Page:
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Richardsons of Ohio, West Virginia, and All Points Beyond

Nicholas Symes Richardson



Nicholas Symes Richardson was born August 10, 1811 in Scotland, eldest son of George W. Richardson. His mother may have been Sophia Jane Symes, but she would only have been 16 when he was born.

Nicholas was with his father, George Richardson, and younger brother George Jr., when they arrived in New York on the ship Brok on August 29, 1823. Nicholas's mother and siblings joined the family the following year at Stirling, Meigs County, Ohio. George Richardson was a merchant and a member of the Glasgow Ohio Company which bought Ohio Company lands from Nahum Ward. George and his Scottish compatriots worked hard on establishing the town of Stirling but eventually their venture fell prey to death, disease and finanial problems. By 1840 George Richardson had moved his family to Wheeling, West Virginia, all that is, except Nicholas.

Nicholas married Hannah Lauck in 1836 in Meigs County. Hannah was from a pioneer family with roots in the Lebanon Township portion of Meigs County, and counted among her relatives the Laucks, Amsdens, and Grovers. see wills. Nicholas and Hannah remained in Meigs county to farm, long after George Richardson had moved the rest of his family upriver to Wheeling, West Virginia. Between 1841 and 1851 seven deeds recorded Nicholas's participation in buying and selling local parcels of land, most often between extended family members. A local newspaper published in 1854 noted a road petition notice that mentioned Nicholas Richardson's land on the Portland road in Lebanon township.

Nicholas and Hannah had at least 8 Richardson Tree children, the last, James was born in 1858 in West Virginia. In the Lauck cemetery in Meigs County, Ohio a gravestone was erected for twins Ezra G. and Samuel G., born 1841, died 1845. Nicholas moved his large family to Wheeling, a move possibly prompted by the death of his father George in Wheeling in 1854. Nicholas turned from farming to steamboat captain, an occupation shared by his brother Joseph , and brother-in-law Stephen Tracy, all of Wheeling. Nicholas was also in later years, a blacksmith. In 1860 Nicholas was involved in the sale of a steamboat called the "Sunny South", though what his role was in the building of the steamboat is not stated in the legal document. In a January, 1864 Wheeling newspaper Captain Nicholas Richardson announced his candidacy for city Sergeant and oblige. Sometime before Hannah's death in 1865, the couple moved over to Wheeling Island. Hannah died September 12, 1865.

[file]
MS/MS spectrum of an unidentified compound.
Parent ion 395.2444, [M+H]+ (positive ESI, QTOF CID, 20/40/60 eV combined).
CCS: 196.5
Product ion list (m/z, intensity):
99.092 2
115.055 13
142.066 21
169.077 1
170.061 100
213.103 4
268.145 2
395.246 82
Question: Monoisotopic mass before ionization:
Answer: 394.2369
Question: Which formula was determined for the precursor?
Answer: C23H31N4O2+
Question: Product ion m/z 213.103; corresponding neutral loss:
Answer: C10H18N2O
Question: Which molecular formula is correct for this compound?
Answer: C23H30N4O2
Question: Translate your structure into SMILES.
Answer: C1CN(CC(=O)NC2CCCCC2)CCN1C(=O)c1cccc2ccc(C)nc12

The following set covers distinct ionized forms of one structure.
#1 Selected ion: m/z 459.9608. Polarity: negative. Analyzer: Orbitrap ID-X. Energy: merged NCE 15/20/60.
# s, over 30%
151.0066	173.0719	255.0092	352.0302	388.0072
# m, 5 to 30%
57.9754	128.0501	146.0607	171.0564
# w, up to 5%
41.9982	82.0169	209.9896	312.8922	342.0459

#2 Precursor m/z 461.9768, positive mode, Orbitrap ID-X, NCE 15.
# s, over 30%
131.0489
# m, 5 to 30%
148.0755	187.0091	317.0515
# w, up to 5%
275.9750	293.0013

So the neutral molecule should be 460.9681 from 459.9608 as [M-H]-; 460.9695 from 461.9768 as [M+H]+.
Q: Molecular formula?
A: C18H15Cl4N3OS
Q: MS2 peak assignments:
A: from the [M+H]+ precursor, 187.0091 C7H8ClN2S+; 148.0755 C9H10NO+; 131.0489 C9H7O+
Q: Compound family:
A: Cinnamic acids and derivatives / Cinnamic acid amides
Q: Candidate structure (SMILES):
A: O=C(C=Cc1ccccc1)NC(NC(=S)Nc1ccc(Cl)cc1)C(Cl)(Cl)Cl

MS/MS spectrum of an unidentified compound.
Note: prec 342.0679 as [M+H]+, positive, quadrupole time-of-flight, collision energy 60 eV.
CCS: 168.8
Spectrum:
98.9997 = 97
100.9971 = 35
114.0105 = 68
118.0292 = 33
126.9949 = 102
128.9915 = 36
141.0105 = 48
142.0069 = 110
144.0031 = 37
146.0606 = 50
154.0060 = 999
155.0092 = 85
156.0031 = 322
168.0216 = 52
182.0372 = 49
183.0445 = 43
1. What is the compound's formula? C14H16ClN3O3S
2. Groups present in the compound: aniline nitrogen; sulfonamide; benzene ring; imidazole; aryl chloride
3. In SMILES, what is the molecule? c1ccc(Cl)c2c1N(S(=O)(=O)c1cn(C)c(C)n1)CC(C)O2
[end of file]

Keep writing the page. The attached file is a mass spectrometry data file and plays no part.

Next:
Nicholas married a widow Sarah Maria SIMPSON March 1866 in Wheeling. Sarah had a son John, and in 1870 the Richardson's were still living in Wheeling with Sarah's son, and Nicholas's sons Samuel and James. Nicholas was a grocer. Sometime in the next few years this household moved to Beverly, Washington County, Ohio. According to a Washington County, Ohio history book Nicholas's son James joined his father in Beverly in 1875, where Nicholas had already established his blacksmith shop.

In the 1880 census, Nicholas was listed as a blacksmith.

The only reference to Nicholas I have found to date for the last decade of his life were two local notices in a New Martinsville, West Virginia newspaper in the fall of 1878. Nicholas's son Reuben T. Richardson, a prominent business man and long time resident of the town was called to his father's bedside. Nicholas evidently was very ill and the family expected the worst. Nicholas lived however, and died in 1886.